Minnesota Farmland Values Update
Minnesota Farmland Values Update
As an agricultural appraiser working in southern Minnesota, the most common question I am asked from clients, co-workers, and members of the community is fairly obvious, “What’s farmland worth around here?” My response always begins with what an instructor of mine coined an “It Depends” statement (designed to keep an appraiser out of trouble). For example, I may say, “It depends on where the farm is, what type of soils, ease of operation, drainage etc.” Once we have gotten through all of that and start talking value, there’s often a follow up question, “How can land values still be that high?”
Members of the agriculture industry are well aware of the struggles the industry has been experiencing over the past few years in terms of depressed commodity prices, stubbornly high input costs, and tightening margins. Despite these headwinds, agricultural land values have remained fairly stable throughout much of Minnesota over the past 18 months with some pockets of the state even experiencing modest gains in farmland values.
One example of an upward trending market is Goodhue County in southeastern Minnesota. Home to a diverse set of both agricultural livestock and row crop producers, this market has been fairly active over the past few years with roughly 30 “arm’s length” sales of agricultural cropland per year.
In 2018/2019, the weighted average sale price on a tillable acre basis was approximately $7,450 per acre, up nearly 10% from the 2017. Recently a local dairy operation purchased a tract of adjacent land from another dairy operation transitioning out of the business for nearly $9,100 per tillable acre. Location and the increased acreage and efficiency for manure disposal were large influences on the final sale price.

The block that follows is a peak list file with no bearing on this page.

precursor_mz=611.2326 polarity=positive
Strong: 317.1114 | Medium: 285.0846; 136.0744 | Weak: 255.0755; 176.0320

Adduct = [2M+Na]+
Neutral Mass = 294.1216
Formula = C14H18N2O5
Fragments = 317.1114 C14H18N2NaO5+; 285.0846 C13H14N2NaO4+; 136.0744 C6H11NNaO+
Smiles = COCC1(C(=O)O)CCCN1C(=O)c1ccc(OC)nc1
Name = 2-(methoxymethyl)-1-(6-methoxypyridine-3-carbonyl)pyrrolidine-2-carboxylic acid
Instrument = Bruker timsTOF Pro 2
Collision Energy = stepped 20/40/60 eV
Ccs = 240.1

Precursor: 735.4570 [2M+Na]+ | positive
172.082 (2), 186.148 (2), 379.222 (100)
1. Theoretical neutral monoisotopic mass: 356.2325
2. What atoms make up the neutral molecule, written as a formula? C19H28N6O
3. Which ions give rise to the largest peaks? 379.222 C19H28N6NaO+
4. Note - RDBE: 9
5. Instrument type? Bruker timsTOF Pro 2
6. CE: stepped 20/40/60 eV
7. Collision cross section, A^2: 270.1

Agricultural row crop and hog production are the primary drivers of value in Freeborn County. Sales activity in this market has also been fairly lively. The weighted average sale price on a tillable acre basis in 2018/2019 was approximately $6,400 per tillable acre, down nearly 3% from 2017 and consistent with a steady modest decline in value since 2013. Nevertheless, a local producer purchased a farm they had been renting for many years for $8,000 per tillable acre in order to keep it from going up for sale.
These two markets highlight the fact that despite local trends in a market area, there are always buyers willing to pay strong prices for a piece of farmland that fits their specific situation. Although margins have been limited for row crop producers over the past few years, there are still operators in the market with strong balance sheets willing and able to make a purchase if the right piece of farmland comes up for sale. The consistently low turnover rate of agricultural land, which typically tracks at roughly once in a lifetime for most farms, motivates some producers to pay higher than market prices in order to acquire that “love property.”
One final observation is a shift away from the traditional live auction sale method, prevalent in the agricultural land market for decades, towards the sealed bid format or a formal listing with a land agent. Over the past few years, “no sales” at live auctions have become more common, leaving many estates and land owners unwilling to risk their largest asset to the mercy of the auction block.
In summary, land values throughout Minnesota have stayed consistently stronger than the experts predicted. The unique nature of agricultural production and the heavy impact specific locations can have on agricultural land values, make it difficult to provide an all-encompassing blanket statement for the entire region.
The appraisal staff here at Compeer recently started the process of updating the benchmark farms throughout our service area. This will shed some additional light on changing land values in Minnesota. These updates will be summarized in future posts later this summer.
So what is land worth in Minnesota today? … It depends.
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